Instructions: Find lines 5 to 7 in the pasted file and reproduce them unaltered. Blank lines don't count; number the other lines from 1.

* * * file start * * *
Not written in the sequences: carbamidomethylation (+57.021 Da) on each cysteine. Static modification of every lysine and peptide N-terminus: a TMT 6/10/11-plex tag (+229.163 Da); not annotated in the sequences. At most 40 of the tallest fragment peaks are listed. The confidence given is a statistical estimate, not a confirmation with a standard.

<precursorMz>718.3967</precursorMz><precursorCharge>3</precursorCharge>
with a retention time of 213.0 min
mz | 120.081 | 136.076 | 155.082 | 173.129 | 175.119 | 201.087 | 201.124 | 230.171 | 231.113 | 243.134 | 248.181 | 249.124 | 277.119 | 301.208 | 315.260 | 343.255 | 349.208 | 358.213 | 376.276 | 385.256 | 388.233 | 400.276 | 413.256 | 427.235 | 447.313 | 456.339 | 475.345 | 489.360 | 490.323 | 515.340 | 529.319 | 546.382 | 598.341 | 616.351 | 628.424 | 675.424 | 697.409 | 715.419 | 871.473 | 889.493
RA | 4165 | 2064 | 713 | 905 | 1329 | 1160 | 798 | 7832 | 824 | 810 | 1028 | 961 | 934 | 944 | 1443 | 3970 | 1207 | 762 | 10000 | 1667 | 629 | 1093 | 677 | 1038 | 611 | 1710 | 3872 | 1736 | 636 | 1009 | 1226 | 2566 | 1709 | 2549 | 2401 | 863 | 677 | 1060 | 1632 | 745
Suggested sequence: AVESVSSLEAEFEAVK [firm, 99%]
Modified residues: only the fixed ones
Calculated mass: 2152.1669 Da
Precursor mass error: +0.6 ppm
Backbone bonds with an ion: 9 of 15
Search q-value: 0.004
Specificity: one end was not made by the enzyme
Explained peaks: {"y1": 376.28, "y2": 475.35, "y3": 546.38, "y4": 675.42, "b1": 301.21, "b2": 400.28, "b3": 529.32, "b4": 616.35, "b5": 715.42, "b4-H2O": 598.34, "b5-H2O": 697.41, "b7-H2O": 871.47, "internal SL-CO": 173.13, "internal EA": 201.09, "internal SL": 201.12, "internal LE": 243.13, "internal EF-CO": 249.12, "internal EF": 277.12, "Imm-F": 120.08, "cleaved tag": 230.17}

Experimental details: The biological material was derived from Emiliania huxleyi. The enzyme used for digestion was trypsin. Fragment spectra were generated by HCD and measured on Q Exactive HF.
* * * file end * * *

RA | 4165 | 2064 | 713 | 905 | 1329 | 1160 | 798 | 7832 | 824 | 810 | 1028 | 961 | 934 | 944 | 1443 | 3970 | 1207 | 762 | 10000 | 1667 | 629 | 1093 | 677 | 1038 | 611 | 1710 | 3872 | 1736 | 636 | 1009 | 1226 | 2566 | 1709 | 2549 | 2401 | 863 | 677 | 1060 | 1632 | 745
Suggested sequence: AVESVSSLEAEFEAVK [firm, 99%]
Modified residues: only the fixed ones